Self-Promotion and Loving Your Neighbor
Jeffrey, in his article tells about the serendipitous way he came by his book contracts and he says, “I remain embarrassed by this grace, and burdened with a sense of responsibility.” But that is his disclaimer, it seems, in an article that is full of lament over the way the reality falls short of the dream.
Published authors, we learn from the article, must force their contemplative Mary souls into dark corners and train themselves to be mighty Marthas, bustling about, concerned with many things, from sending out bookmarks to guest blogging to tweeting it up with strangers who want to feel like friends.
Mr. Overstreet is in a place I’ve never been and he’s feeling pressure I’ve never felt, and I’m not trying to minumize that pressure. I’d like to learn from him so if I ever get to his place in the journey I won’t stumble. He says:
You can try to stir the writer’s life and the self-marketer’s life together, but they’re oil and water. Publishers sent me a guide detailing what “successful” authors do: Build websites about themselves. Create their own fan clubs on Facebook. Pursue their own endorsements. Volunteer to blog on “influential” websites. Organize readings, book-signings, and giveaways.
Following instructions, I feel I’m standing on a street corner wearing a sandwich board with my picture on it and shouting, “I’m awesome! Go tell everyone I’m awesome!”
Later, coughing dust across blank pages, I fail to find any sparks of inspiration. Do I even want to try again? How can anyone find inspiration in the midst of so much striving and pressure? I careen between embarrassment and an egomaniacal fever that comes from self-promotion. On a good day, I read nice notes from readers. On a bad day, I feel like a fraud.
You gotta love the way Overstreet expresses himself.
And I think if you’re a writer you have to sympathize with his dilemma, too. How does a contemplative writer manage to make himself toot his own horn the way the publishers want him to do?
I think the answer comes in not engaging in self-promotion, but rather engaging in loving your neighbor. If you want to be a good businessman be a good Christian.
Whether you are writing a novel or selling a published novel, you should be loving your neighbor. On every page of the new novel, in every interview hawking the published novel, in every guest appearance, and in every blog post, if you are focused on serving your reader/neighbors you should retain your joy and your creative energy.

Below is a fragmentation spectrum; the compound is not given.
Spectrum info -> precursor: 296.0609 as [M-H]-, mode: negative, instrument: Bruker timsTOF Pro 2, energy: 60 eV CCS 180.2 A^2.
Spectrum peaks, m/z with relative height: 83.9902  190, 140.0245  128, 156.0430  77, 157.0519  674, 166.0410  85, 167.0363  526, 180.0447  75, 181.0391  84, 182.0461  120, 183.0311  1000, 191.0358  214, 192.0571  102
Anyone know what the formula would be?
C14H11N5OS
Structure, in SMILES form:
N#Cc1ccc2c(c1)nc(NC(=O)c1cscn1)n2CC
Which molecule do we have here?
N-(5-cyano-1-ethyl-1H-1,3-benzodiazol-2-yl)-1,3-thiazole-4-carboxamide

What set you off on the writing journey, after all? You wanted to delight people with your words, with your stories, with your worlds. With your characters and their tragedies and their triumphs. You wanted to give something—a gift—to your readers.
This fits in perfectly with the best way to market. Give gifts.
If you care about your readers when you have only three or four, the next day you may have six or eight, and the day after that, twelve or sixteen. And how do you love your readers? By writing great stuff for them. In your books, on your blog, in your guest posts, on your Facebook page. Your voice and your brand and your message should be consistent across all venues. And the people who find you in those various places will follow you and read your stuff and buy your stuff.
Overstreet, toward the end of his article, finds his way back to joy:
Comparison, competition, ambition…the thieves of joy tear our attention away from inspiration. But when I raise my eyes to beauty, I know the way home.
This is exactly the right thing for him to say in an article. Part of his brand is that he loves art and beauty. And that’s all he has to write about when he’s doing his articles and guest blogs. He writes well about the hardship he’s facing—the artist forced to market. Jonathan Rogers picks this up and talks about it to his friends. I pick it up from Rogers and talk about it to you…pretty effective marketing. And Overstreet doesn’t have to say, “l’m awesome!” Rogers and I can say it for him.
Obnoxious self-marketers say, “Look at me. I’m so pretty and witty and gay.” Effective self-marketers say, “This is what has helped me and I think it will help you, too.” Or, “Because I love you, I’m sharing my heart with you.”
Marketing shouldn’t war with your creative time to write books. It should be one more way for you to love your readers and give them your thoughts. That’s why they go to you, after all—to hear your thoughts.